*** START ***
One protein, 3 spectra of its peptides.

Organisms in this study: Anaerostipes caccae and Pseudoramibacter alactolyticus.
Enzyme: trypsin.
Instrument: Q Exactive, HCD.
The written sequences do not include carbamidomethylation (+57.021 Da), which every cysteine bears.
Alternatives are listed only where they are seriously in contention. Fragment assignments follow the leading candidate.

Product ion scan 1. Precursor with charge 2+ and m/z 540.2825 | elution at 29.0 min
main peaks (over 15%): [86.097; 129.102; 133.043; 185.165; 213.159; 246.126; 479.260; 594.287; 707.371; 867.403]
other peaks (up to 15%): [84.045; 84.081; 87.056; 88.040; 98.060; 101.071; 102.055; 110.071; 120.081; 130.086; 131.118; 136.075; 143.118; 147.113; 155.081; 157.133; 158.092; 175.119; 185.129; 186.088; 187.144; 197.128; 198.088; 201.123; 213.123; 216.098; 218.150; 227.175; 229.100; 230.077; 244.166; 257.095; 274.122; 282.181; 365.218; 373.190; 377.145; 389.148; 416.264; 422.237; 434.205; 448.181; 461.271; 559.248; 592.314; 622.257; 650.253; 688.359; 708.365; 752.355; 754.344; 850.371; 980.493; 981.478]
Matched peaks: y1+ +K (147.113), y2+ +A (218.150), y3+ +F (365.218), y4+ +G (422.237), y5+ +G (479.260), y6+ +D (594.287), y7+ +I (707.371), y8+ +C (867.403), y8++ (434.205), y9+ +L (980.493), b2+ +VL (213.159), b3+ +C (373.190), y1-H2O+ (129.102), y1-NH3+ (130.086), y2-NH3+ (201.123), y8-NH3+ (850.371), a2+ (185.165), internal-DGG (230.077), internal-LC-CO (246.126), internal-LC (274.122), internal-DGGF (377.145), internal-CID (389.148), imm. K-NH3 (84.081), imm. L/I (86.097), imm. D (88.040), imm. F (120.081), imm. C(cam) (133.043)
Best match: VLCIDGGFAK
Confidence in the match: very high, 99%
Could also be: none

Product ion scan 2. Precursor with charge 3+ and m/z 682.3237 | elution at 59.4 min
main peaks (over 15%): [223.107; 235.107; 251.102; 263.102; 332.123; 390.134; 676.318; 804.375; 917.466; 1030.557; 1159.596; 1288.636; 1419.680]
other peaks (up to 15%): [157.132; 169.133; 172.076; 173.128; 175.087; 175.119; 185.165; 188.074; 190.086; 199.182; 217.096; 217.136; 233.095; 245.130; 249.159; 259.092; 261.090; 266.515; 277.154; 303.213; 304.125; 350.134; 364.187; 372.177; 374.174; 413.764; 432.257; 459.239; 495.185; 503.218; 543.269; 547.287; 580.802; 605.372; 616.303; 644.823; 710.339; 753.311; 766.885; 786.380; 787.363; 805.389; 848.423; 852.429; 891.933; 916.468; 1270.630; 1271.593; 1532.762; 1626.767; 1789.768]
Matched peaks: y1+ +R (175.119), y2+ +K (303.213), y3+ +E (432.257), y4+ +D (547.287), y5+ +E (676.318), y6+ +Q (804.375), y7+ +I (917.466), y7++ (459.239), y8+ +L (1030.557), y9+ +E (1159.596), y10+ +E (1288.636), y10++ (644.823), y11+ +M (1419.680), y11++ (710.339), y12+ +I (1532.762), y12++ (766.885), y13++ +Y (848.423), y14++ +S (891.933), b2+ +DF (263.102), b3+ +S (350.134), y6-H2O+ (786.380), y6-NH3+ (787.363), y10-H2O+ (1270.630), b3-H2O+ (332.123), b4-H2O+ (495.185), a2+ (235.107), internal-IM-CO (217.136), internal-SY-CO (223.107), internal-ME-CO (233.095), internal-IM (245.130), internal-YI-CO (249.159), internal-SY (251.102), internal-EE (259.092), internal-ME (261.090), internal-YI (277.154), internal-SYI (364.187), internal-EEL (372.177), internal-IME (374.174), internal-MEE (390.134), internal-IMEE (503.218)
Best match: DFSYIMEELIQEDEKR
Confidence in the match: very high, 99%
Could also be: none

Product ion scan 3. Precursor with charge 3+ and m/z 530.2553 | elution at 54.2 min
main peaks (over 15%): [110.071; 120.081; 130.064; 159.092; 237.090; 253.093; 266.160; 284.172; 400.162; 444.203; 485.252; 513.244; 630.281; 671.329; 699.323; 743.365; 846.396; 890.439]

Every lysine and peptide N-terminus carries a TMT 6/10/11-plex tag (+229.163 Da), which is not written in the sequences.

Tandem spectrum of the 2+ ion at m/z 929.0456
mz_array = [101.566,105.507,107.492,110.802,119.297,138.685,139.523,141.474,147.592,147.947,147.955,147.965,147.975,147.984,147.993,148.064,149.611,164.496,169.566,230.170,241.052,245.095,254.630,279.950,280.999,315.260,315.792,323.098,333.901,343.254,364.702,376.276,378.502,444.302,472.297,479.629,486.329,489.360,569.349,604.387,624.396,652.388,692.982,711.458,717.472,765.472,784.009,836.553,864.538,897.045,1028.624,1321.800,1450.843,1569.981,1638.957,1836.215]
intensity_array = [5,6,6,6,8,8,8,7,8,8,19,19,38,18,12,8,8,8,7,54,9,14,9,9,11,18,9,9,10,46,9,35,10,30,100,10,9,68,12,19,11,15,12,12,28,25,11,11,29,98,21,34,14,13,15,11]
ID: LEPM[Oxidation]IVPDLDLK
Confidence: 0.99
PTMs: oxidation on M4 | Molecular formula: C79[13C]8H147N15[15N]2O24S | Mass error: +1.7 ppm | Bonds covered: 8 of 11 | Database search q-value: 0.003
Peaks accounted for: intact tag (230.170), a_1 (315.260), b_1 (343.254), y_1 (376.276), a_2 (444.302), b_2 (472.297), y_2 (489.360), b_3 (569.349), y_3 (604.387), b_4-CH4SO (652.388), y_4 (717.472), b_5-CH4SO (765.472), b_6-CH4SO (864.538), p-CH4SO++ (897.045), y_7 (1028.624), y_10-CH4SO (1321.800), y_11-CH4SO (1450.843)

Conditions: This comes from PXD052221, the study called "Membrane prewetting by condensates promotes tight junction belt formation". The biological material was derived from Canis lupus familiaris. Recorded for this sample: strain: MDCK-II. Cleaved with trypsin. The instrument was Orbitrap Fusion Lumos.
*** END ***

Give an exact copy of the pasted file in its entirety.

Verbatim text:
One protein, 3 spectra of its peptides.

Organisms in this study: Anaerostipes caccae and Pseudoramibacter alactolyticus.
Enzyme: trypsin.
Instrument: Q Exactive, HCD.
The written sequences do not include carbamidomethylation (+57.021 Da), which every cysteine bears.
Alternatives are listed only where they are seriously in contention. Fragment assignments follow the leading candidate.

Product ion scan 1. Precursor with charge 2+ and m/z 540.2825 | elution at 29.0 min
main peaks (over 15%): [86.097; 129.102; 133.043; 185.165; 213.159; 246.126; 479.260; 594.287; 707.371; 867.403]
other peaks (up to 15%): [84.045; 84.081; 87.056; 88.040; 98.060; 101.071; 102.055; 110.071; 120.081; 130.086; 131.118; 136.075; 143.118; 147.113; 155.081; 157.133; 158.092; 175.119; 185.129; 186.088; 187.144; 197.128; 198.088; 201.123; 213.123; 216.098; 218.150; 227.175; 229.100; 230.077; 244.166; 257.095; 274.122; 282.181; 365.218; 373.190; 377.145; 389.148; 416.264; 422.237; 434.205; 448.181; 461.271; 559.248; 592.314; 622.257; 650.253; 688.359; 708.365; 752.355; 754.344; 850.371; 980.493; 981.478]
Matched peaks: y1+ +K (147.113), y2+ +A (218.150), y3+ +F (365.218), y4+ +G (422.237), y5+ +G (479.260), y6+ +D (594.287), y7+ +I (707.371), y8+ +C (867.403), y8++ (434.205), y9+ +L (980.493), b2+ +VL (213.159), b3+ +C (373.190), y1-H2O+ (129.102), y1-NH3+ (130.086), y2-NH3+ (201.123), y8-NH3+ (850.371), a2+ (185.165), internal-DGG (230.077), internal-LC-CO (246.126), internal-LC (274.122), internal-DGGF (377.145), internal-CID (389.148), imm. K-NH3 (84.081), imm. L/I (86.097), imm. D (88.040), imm. F (120.081), imm. C(cam) (133.043)
Best match: VLCIDGGFAK
Confidence in the match: very high, 99%
Could also be: none

Product ion scan 2. Precursor with charge 3+ and m/z 682.3237 | elution at 59.4 min
main peaks (over 15%): [223.107; 235.107; 251.102; 263.102; 332.123; 390.134; 676.318; 804.375; 917.466; 1030.557; 1159.596; 1288.636; 1419.680]
other peaks (up to 15%): [157.132; 169.133; 172.076; 173.128; 175.087; 175.119; 185.165; 188.074; 190.086; 199.182; 217.096; 217.136; 233.095; 245.130; 249.159; 259.092; 261.090; 266.515; 277.154; 303.213; 304.125; 350.134; 364.187; 372.177; 374.174; 413.764; 432.257; 459.239; 495.185; 503.218; 543.269; 547.287; 580.802; 605.372; 616.303; 644.823; 710.339; 753.311; 766.885; 786.380; 787.363; 805.389; 848.423; 852.429; 891.933; 916.468; 1270.630; 1271.593; 1532.762; 1626.767; 1789.768]
Matched peaks: y1+ +R (175.119), y2+ +K (303.213), y3+ +E (432.257), y4+ +D (547.287), y5+ +E (676.318), y6+ +Q (804.375), y7+ +I (917.466), y7++ (459.239), y8+ +L (1030.557), y9+ +E (1159.596), y10+ +E (1288.636), y10++ (644.823), y11+ +M (1419.680), y11++ (710.339), y12+ +I (1532.762), y12++ (766.885), y13++ +Y (848.423), y14++ +S (891.933), b2+ +DF (263.102), b3+ +S (350.134), y6-H2O+ (786.380), y6-NH3+ (787.363), y10-H2O+ (1270.630), b3-H2O+ (332.123), b4-H2O+ (495.185), a2+ (235.107), internal-IM-CO (217.136), internal-SY-CO (223.107), internal-ME-CO (233.095), internal-IM (245.130), internal-YI-CO (249.159), internal-SY (251.102), internal-EE (259.092), internal-ME (261.090), internal-YI (277.154), internal-SYI (364.187), internal-EEL (372.177), internal-IME (374.174), internal-MEE (390.134), internal-IMEE (503.218)
Best match: DFSYIMEELIQEDEKR
Confidence in the match: very high, 99%
Could also be: none

Product ion scan 3. Precursor with charge 3+ and m/z 530.2553 | elution at 54.2 min
main peaks (over 15%): [110.071; 120.081; 130.064; 159.092; 237.090; 253.093; 266.160; 284.172; 400.162; 444.203; 485.252; 513.244; 630.281; 671.329; 699.323; 743.365; 846.396; 890.439]

Every lysine and peptide N-terminus carries a TMT 6/10/11-plex tag (+229.163 Da), which is not written in the sequences.

Tandem spectrum of the 2+ ion at m/z 929.0456
mz_array = [101.566,105.507,107.492,110.802,119.297,138.685,139.523,141.474,147.592,147.947,147.955,147.965,147.975,147.984,147.993,148.064,149.611,164.496,169.566,230.170,241.052,245.095,254.630,279.950,280.999,315.260,315.792,323.098,333.901,343.254,364.702,376.276,378.502,444.302,472.297,479.629,486.329,489.360,569.349,604.387,624.396,652.388,692.982,711.458,717.472,765.472,784.009,836.553,864.538,897.045,1028.624,1321.800,1450.843,1569.981,1638.957,1836.215]
intensity_array = [5,6,6,6,8,8,8,7,8,8,19,19,38,18,12,8,8,8,7,54,9,14,9,9,11,18,9,9,10,46,9,35,10,30,100,10,9,68,12,19,11,15,12,12,28,25,11,11,29,98,21,34,14,13,15,11]
ID: LEPM[Oxidation]IVPDLDLK
Confidence: 0.99
PTMs: oxidation on M4 | Molecular formula: C79[13C]8H147N15[15N]2O24S | Mass error: +1.7 ppm | Bonds covered: 8 of 11 | Database search q-value: 0.003
Peaks accounted for: intact tag (230.170), a_1 (315.260), b_1 (343.254), y_1 (376.276), a_2 (444.302), b_2 (472.297), y_2 (489.360), b_3 (569.349), y_3 (604.387), b_4-CH4SO (652.388), y_4 (717.472), b_5-CH4SO (765.472), b_6-CH4SO (864.538), p-CH4SO++ (897.045), y_7 (1028.624), y_10-CH4SO (1321.800), y_11-CH4SO (1450.843)

Conditions: This comes from PXD052221, the study called "Membrane prewetting by condensates promotes tight junction belt formation". The biological material was derived from Canis lupus familiaris. Recorded for this sample: strain: MDCK-II. Cleaved with trypsin. The instrument was Orbitrap Fusion Lumos.